Sometimes a single line from a book really knocks me in the gut. Earlier this week I was reading Turn Right at Machu Picchu by Mark Adams. Adams was chatting with his guide, an Australian named John, when John said, “People used to be travelers. Now they are tourists.” I paused to jot down the quote and as I did, the truth of it, at least as it pertains to me, really began to sink in.
One of the things my mom told me when I was young was that books could take me anywhere. In recent years, I have taken that to heart. Busy as we are, we don’t have much time these days for travel and adventure, so I have been getting mine through books.
Reading Cannibal Queen by Stephen Coonts, I’ve flown in a biplane to all of the lower 48 states. I’ve sat as a passenger with William Least-Heat Moon while reading Blue Highways and have twice traveled the roads of the country with John Steinbeck’s Travels with Charley. I’ve gone into the Amazon with David Grann’s Lost City of Z.
I have a particular fondness for Alaska. I’ve been there with John McPhee in his outstanding book Coming into the Country. I returned there with Ken Ilgunas’s Walden on Wheels. I’ve spent time there with James Campbell in two of his books, Braving It and The Final Frontiersman. I can never seem to get enough.
I’ve traveled roads with journalists like Philip Caputo, who drove from the tip of Key West, Florida to Prudhoe Bay, Alaska in The Longest Road; and with Charles Kuralt in Charles Kuralt’s America and Life on the Road.
I’ve sailed around the world with Joshua Slocum in Sailing Alone Around the World and I’ve survived at sea for 76 days in Adrift by Steven Callahan. I’ve gone from the earth to the moon in Andrew Chaikin’s A Man on the Moon.
What all of these books have in common is that they are stories of travelers not tourists. When I read, I tending to be the former, but when I travel, I tend to be the latter.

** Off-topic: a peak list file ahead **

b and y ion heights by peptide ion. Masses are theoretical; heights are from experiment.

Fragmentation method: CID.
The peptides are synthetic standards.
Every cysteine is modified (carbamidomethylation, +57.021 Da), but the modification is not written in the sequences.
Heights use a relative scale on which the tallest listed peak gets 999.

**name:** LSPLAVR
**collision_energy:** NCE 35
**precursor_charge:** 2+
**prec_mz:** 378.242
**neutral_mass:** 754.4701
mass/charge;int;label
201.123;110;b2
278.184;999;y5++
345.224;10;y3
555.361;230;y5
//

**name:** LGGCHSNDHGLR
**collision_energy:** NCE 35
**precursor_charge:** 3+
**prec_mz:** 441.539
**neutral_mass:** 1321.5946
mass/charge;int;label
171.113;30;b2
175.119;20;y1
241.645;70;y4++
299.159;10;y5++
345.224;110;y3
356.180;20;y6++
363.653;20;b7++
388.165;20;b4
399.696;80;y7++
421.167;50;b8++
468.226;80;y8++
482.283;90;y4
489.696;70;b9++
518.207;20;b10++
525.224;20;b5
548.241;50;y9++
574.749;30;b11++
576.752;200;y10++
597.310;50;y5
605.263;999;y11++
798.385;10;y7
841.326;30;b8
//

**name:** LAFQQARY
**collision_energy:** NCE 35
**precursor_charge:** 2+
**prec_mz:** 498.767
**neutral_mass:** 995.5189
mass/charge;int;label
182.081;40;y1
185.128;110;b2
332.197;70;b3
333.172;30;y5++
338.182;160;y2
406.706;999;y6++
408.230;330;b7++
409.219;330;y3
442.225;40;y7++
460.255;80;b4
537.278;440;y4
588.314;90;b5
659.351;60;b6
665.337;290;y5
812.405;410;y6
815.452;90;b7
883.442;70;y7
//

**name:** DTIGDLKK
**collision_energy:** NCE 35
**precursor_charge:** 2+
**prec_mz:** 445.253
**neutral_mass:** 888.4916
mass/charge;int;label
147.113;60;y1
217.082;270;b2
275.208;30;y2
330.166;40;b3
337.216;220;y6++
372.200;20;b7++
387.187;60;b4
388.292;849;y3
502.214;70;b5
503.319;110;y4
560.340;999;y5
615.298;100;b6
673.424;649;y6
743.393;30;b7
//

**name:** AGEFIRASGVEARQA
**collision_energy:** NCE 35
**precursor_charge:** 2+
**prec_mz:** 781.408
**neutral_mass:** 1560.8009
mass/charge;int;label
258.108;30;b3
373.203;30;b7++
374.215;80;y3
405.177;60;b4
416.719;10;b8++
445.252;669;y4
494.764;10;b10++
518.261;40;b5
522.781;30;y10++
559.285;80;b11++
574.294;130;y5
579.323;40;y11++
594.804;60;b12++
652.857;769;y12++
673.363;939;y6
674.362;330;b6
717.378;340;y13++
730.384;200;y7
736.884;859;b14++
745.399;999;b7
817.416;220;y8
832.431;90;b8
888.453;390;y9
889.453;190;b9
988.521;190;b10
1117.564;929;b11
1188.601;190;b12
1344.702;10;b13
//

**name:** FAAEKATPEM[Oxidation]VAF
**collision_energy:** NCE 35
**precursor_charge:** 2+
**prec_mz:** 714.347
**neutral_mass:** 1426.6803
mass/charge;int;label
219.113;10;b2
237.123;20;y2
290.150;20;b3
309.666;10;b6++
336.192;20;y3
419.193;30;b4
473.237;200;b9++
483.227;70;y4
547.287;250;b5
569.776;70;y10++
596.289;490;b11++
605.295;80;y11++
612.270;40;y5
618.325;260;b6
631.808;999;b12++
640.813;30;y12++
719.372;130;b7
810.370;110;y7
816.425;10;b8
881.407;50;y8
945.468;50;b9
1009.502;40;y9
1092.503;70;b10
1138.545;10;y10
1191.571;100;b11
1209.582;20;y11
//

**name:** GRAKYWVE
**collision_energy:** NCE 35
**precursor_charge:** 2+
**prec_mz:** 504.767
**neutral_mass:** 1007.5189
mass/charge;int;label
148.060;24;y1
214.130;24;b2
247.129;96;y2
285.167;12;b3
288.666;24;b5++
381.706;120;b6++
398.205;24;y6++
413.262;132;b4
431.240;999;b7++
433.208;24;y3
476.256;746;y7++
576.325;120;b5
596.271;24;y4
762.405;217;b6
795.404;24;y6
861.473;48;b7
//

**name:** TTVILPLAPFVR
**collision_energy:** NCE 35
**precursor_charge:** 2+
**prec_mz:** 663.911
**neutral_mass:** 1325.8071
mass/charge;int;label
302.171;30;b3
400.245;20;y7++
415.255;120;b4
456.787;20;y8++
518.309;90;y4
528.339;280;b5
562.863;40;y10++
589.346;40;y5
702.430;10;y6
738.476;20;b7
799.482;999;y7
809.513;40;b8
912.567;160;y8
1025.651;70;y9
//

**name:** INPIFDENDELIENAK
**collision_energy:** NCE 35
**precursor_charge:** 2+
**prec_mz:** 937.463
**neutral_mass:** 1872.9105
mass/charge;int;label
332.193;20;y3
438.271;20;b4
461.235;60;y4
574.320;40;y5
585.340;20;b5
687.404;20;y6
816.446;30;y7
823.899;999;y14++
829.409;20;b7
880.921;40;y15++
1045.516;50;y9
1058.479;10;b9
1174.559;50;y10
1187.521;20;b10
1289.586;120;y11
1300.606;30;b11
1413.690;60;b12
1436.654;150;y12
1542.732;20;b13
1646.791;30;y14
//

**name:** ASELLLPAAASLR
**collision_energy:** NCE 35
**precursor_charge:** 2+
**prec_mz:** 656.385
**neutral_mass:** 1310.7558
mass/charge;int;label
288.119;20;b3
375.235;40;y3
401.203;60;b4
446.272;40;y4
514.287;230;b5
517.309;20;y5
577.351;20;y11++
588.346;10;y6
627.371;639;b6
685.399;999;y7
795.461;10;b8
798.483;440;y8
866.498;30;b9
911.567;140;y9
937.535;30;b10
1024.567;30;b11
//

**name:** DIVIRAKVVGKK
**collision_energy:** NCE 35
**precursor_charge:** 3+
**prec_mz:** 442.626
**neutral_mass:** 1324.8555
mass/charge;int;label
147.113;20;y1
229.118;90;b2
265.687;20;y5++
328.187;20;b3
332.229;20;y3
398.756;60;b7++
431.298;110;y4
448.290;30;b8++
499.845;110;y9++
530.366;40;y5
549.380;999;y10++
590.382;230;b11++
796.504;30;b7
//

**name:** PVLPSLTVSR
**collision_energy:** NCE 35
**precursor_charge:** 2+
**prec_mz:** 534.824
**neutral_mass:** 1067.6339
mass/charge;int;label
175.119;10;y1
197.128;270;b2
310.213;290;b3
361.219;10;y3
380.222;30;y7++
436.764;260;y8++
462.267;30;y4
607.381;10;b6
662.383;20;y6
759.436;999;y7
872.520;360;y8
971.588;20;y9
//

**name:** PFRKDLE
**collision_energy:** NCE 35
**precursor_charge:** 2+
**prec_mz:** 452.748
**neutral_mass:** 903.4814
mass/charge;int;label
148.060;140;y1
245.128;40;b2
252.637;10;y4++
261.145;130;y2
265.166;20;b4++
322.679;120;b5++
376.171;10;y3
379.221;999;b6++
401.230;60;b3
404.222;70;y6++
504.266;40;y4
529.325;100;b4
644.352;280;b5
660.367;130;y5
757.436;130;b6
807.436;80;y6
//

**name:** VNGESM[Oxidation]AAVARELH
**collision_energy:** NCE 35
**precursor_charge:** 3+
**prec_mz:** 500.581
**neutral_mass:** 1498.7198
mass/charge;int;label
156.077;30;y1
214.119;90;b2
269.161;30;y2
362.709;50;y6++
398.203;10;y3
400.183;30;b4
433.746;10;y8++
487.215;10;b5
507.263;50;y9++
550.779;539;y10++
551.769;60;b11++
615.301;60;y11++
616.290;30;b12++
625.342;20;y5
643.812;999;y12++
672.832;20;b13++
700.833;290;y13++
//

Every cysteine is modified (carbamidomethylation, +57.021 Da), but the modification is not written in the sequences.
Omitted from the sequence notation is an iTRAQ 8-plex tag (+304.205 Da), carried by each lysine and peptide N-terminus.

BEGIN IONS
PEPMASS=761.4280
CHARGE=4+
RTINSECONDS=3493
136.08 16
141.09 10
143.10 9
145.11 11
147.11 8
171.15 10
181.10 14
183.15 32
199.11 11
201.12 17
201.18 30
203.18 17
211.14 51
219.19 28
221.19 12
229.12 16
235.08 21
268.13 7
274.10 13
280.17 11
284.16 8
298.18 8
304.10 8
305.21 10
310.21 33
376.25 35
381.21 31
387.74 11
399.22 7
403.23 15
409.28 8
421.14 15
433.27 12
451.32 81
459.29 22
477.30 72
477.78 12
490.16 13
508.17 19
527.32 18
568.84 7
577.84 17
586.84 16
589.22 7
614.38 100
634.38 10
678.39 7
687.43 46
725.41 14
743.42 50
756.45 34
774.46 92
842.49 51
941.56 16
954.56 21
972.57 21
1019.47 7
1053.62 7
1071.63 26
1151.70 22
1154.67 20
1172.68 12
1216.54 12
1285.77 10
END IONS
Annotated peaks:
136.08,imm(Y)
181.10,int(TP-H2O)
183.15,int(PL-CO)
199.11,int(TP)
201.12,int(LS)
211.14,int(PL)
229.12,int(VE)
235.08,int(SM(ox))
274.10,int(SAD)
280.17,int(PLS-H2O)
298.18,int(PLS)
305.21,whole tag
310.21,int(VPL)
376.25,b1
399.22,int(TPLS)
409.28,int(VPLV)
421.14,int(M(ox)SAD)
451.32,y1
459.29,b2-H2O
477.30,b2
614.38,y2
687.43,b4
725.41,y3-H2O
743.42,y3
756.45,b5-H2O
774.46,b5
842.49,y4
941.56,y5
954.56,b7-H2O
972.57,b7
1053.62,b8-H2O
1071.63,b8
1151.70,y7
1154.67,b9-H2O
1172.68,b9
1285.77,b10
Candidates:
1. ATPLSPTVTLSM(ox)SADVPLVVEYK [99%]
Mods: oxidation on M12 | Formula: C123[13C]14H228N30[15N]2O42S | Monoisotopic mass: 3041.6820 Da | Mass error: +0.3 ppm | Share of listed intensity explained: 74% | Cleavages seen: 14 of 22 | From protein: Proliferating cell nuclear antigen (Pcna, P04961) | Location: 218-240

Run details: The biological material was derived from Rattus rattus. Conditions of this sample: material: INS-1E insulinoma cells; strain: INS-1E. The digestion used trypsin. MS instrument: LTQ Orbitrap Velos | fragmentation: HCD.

My wife and I recently celebrated our 10th anniversary. We are not big on gifts, but we got each other something for our 10th, and what my wife got me was a frame map of the United States complete with pins so that we can mark all of the places we’ve been together. I got started almost at once, pinning those places that we have been together (or with our kids).
We’ve been all over the east coast and in most cases, we’ve driven the places marked by those pins. We like road trips. Sometimes, we go to the same place over and over again. We always drive down to Florida in December because we have family there. We often drive up to Maine in the summer for the same reason. Occasionally we pick a place because we’ve never been. This summer we took a road trip through parts of North Carolina, Tennessee, Kentucky, and West Virginia.
These are fun trips, but we are tourist on these trips. We stopped at Dollywood, and hiked in the Great Smoky Mountains, and spent a night in Gatlinburg. We visited Nashville and the Country Music Hall of Fame, and Andrew Jackson’s home, Hermitage. In Kentucky we toured Mammoth Cave. These were fun and it was a great trip, but Mark Adam’s guide’s words still sting me a bit. We were tourists, not travelers. I want to be a traveler, not a tourist. I know there is an important difference, but I am not entirely sure I know what that difference is.
Our map shows only the United States. We’ve been outside the U.S. together. We’ve been to the Caribbean, and Cartagena, Colombia. We’ve been to Panama, and ridden a train down the length of the canal. We’ve been to the rainforests of Costa Rica, and climbed waterfalls in Jamaica. But in all those places, too, we were tourists and not travelers. Somehow, I need to learn that difference. It seems vitally important.
In the meantime, I plan to continue my travels through books. I enjoyed Mark Adams’s Turn Right at Machu Picchu and discovered he has a much more recent book, Tip of the Iceberg about his adventures in Alaska. I also plan to spent time flying around the Alaska bush with the late bush pilot Don Sheldon. He’s appeared in several of the Alaska books I’ve read and his story sounds fascinating.